BISMARCK, N.D. (Aug 1, 2019) – Today, a North Dakota law that reforms the state’s asset forfeiture process and prohibits the state from taking a person’s property without a criminal conviction in most situations went into effect. But the new law leaves a loophole in place allowing police to circumvent stricter state laws by passing cases off to the feds.
A coalition of 12 Republicans, including Senate President Pro Tempore and Majority Caucus Leader David Hogue, introduced House Bill 1286 (HB1286) on Jan. 3. Under the new law, the state cannot proceed with asset forfeiture until the owner of the property has been convicted of or pled guilty to a criminal offense in most cases. HB1286 also raises the standard of proof necessary in forfeiture cases to “clear and convincing evidence.”
HB1286 takes a step toward addressing the policing for profit motive inherent in the asset forfeiture process. In order for law enforcement agencies to access forfeiture proceeds, the city or county they operate in must create a forfeiture fund and establish an application process to accept and process applications from law enforcement agencies seeking an appropriation from the fund.
The new law also includes extensive reporting requirements.
According to the Institute for Justice, North Dakota has some of the worst asset forfeiture laws in the country. Law enforcement only needs to meet the lowest possible standard of proof—probable cause—to forfeit property. When property has been used for illegal activity without the owner’s knowledge, the burden falls upon owners to prove their innocence in order to recover their property. Police agencies can also keep up to 100 percent of forfeiture proceeds up to $200,000.
While HB1286 implements significant reforms, including the requirement of a criminal conviction, a House committee stripped important language from the bill that will render the state reforms largely ineffective if additional steps aren’t taken.
As originally introduced, HB1286 took a big step toward closing a loophole that allows state and local police to get around more strict state asset forfeiture laws in a vast majority of situations. This is particularly important in light of a policy directive issued in July 2017 by then-Attorney General Jeff Sessions for the Department of Justice (DOJ). Those provisions were removed.
A federal program known as “Equitable Sharing” allows prosecutors to bypass more stringent state asset forfeiture laws by passing cases off to the federal government through a process known as adoption. The DOJ directive reiterates full support for the equitable sharing program, directs federal law enforcement agencies to aggressively utilize it, and sets the stage to expand it in the future.
Law enforcement agencies can circumvent more strict state forfeiture laws by claiming cases are federal in nature. Under these arrangements, state officials simply hand cases over to a federal agency, participate in the case, and then receive up to 80 percent of the proceeds. However, when states merely withdraw from participation, the federal directive loses its impact.
Until recently, California faced this situation. The state has some of the strongest state-level restrictions on civil asset forfeiture in the country, but state and local police were circumventing the state process by passing cases to the feds. According to a report by the Institute for Justice, Policing for Profit, California ranked as the worst offender of all states in the country between 2000 and 2013. In other words, California law enforcement was passing off a lot of cases to the feds and collecting the loot. The state closed the loophole in 2016.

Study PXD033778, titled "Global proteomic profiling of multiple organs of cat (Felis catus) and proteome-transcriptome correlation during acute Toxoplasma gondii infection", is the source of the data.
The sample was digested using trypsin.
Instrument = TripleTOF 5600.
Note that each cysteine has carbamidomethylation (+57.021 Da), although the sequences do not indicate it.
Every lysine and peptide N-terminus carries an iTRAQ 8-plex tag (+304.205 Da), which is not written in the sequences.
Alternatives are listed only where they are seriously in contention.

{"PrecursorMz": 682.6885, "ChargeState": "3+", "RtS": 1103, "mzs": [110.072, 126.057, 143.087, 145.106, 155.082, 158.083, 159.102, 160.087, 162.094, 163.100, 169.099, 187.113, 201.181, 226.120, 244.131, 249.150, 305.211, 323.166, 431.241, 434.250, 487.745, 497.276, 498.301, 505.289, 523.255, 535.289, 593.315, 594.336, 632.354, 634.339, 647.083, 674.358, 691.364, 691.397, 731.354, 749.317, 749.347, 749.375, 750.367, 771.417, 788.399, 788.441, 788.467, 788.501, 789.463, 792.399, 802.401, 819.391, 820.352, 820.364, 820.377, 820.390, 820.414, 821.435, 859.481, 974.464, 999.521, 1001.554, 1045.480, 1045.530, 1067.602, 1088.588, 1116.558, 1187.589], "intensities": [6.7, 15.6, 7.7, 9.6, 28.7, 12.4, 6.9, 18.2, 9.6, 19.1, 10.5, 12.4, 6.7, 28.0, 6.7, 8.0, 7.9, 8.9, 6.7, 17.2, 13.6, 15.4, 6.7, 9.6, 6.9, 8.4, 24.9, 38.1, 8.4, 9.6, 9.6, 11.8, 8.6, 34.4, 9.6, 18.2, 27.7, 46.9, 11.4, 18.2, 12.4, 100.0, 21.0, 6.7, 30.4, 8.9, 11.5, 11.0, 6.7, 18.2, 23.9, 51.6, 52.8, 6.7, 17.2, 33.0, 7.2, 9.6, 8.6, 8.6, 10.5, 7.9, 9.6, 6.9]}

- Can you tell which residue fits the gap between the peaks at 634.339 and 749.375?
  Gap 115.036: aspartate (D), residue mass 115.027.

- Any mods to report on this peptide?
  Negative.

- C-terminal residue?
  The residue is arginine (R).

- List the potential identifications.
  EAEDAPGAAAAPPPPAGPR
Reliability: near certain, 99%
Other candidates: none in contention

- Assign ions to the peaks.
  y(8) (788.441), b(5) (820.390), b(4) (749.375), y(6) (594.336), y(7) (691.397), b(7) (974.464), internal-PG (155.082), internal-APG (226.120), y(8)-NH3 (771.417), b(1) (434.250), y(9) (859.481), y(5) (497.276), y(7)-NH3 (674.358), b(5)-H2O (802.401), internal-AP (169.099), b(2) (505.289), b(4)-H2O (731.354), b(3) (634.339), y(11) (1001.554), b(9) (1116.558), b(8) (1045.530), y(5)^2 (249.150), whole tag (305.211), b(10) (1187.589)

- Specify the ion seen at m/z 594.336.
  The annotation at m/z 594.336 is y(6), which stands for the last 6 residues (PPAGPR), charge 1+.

The Judiciary committee stripped out the following language to close the loophole and withdraw North Dakota from the federal program from HB1286.
A law enforcement agency may not refer or initiate a transfer of property seized under state law to a federal agency by way of adoption or equitable sharing of seized property for the purpose of the property’s forfeiture under federal law. All proceeds received by a law enforcement agency from equitable sharing, adoption, or other transfer of seized property to a federal agency for the purpose of the property’s forfeiture must be added to the state school fund as provided under section 29 – 27 – 02.1.
Without this crucial provision, state and local police will be able to simply bypass the more restrictive state law and continue to cash in on asset forfeiture proceeds. In order for the reforms to have a significant practical effect, the North Dakota legislature needs to follow up and pass a law to close the loophole.
As the Tenth Amendment Center previously reported the federal government inserted itself into the asset forfeiture debate in California. The feds clearly want the policy to continue.
We can only guess. But perhaps the feds recognize paying state and local police agencies directly in cash for handling their enforcement would reveal their weakness. After all, the federal government would find it nearly impossible to prosecute its unconstitutional “War on Drugs” without state and local assistance. Asset forfeiture “equitable sharing” provides a pipeline the feds use to incentivize state and local police to serve as de facto arms of the federal government by funneling billions of dollars into their budgets.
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